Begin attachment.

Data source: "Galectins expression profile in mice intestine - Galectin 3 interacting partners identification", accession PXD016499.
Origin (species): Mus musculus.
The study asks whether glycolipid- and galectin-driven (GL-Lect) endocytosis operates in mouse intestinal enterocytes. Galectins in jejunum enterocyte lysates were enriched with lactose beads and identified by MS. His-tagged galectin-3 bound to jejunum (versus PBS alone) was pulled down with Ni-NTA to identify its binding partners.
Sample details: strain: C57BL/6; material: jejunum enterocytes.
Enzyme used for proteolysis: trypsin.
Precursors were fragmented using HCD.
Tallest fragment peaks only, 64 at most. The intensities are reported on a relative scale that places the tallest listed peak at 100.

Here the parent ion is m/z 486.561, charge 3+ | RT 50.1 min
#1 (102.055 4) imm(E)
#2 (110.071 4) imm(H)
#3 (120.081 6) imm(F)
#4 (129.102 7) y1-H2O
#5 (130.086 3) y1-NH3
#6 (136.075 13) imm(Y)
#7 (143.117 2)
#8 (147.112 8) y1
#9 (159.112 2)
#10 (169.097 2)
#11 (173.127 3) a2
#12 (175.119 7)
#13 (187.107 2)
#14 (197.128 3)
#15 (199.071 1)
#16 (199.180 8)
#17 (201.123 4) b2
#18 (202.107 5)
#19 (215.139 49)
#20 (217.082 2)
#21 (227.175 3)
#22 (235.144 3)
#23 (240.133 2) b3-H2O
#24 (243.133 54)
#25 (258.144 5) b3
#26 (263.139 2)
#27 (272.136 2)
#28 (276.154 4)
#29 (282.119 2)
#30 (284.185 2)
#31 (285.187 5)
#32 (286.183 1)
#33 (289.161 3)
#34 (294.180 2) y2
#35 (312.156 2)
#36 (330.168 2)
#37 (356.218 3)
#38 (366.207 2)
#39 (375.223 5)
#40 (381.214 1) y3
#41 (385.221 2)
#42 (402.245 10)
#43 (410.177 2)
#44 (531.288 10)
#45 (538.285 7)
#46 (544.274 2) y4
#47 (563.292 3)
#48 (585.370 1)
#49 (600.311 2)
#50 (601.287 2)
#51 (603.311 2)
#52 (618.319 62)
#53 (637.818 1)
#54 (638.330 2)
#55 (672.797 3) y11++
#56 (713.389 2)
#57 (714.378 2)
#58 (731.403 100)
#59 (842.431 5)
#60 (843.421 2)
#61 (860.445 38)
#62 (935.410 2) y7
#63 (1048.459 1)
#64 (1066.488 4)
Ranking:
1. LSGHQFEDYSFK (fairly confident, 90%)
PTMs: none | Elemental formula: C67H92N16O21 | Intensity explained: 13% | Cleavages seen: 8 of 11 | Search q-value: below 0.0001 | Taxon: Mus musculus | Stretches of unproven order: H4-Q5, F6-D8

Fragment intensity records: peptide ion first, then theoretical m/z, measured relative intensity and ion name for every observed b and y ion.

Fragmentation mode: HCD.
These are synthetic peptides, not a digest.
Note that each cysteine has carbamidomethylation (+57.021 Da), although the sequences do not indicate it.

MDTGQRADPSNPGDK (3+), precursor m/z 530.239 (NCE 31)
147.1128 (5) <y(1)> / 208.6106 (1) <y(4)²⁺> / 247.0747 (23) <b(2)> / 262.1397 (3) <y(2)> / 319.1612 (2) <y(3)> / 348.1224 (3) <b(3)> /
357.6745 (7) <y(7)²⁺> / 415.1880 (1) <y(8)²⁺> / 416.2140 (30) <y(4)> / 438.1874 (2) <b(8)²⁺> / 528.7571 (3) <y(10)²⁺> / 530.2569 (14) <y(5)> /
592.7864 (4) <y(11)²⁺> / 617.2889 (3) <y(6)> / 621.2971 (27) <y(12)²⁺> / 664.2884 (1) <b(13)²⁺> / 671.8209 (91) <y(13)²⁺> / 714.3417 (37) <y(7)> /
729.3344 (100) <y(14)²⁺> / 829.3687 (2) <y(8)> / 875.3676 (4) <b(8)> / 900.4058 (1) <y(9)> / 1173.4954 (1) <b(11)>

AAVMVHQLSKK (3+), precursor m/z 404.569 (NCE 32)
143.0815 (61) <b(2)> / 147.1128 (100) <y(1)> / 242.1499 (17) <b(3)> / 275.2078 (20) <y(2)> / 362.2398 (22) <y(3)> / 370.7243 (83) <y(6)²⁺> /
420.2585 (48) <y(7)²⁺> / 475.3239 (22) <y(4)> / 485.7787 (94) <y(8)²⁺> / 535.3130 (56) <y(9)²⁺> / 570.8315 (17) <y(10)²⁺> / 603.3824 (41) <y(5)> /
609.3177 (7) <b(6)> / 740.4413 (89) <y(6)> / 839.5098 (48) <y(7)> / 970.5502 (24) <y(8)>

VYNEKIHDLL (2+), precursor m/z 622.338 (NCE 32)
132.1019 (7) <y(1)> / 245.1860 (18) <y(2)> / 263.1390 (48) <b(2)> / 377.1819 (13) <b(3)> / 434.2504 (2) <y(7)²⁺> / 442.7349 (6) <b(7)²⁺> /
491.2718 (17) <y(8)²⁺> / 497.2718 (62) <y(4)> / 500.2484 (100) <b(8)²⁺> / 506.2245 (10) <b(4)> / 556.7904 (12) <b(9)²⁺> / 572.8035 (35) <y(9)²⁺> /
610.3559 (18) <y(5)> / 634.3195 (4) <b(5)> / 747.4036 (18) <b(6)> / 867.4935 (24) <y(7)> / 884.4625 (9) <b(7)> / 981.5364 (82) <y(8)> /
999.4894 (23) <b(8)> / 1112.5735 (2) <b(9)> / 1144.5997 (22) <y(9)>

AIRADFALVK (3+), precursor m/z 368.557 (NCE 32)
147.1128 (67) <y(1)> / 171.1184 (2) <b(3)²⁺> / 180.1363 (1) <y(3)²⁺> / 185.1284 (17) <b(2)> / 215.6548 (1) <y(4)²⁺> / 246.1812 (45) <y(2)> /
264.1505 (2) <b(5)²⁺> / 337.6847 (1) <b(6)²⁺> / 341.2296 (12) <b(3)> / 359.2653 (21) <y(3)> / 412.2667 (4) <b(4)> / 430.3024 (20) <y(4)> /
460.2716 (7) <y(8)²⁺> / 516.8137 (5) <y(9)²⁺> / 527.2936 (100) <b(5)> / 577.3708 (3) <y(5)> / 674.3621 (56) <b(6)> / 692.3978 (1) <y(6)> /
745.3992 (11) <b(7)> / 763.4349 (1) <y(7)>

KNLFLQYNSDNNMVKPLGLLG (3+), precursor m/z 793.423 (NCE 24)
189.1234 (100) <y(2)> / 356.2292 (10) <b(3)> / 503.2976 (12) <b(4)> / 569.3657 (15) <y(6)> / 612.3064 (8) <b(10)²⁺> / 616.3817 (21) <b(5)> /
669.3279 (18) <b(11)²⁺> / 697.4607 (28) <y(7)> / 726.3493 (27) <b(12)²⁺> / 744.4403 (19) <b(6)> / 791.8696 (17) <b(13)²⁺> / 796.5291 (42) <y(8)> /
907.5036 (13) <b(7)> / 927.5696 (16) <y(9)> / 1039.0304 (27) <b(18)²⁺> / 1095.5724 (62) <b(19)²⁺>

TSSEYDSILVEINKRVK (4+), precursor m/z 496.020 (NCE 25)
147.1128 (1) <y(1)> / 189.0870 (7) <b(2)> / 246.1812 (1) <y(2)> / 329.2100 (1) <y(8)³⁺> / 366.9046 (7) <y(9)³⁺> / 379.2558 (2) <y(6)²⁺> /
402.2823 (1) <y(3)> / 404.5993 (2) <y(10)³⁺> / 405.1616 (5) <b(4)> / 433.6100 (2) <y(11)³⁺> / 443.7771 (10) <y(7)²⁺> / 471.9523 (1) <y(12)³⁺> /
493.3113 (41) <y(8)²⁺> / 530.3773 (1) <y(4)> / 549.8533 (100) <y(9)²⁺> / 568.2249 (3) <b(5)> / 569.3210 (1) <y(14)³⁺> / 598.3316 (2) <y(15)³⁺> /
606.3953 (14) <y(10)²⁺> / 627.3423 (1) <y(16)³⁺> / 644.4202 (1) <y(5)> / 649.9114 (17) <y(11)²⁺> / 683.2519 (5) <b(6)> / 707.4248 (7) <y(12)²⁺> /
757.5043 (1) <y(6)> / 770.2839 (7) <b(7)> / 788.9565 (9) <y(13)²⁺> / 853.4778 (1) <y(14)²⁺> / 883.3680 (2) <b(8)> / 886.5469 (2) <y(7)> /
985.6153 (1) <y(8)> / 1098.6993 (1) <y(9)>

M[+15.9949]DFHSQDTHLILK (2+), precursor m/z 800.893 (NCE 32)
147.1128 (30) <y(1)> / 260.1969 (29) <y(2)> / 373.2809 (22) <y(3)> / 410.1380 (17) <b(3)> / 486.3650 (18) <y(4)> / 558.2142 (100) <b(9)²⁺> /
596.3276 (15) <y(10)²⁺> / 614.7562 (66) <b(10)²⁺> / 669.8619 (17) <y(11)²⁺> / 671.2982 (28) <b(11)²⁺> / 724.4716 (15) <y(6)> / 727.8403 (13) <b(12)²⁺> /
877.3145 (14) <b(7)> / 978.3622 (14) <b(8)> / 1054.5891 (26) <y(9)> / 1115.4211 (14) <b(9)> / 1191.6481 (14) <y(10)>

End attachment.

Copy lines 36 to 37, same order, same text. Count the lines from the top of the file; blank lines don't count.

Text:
#28 (276.154 4)
#29 (282.119 2)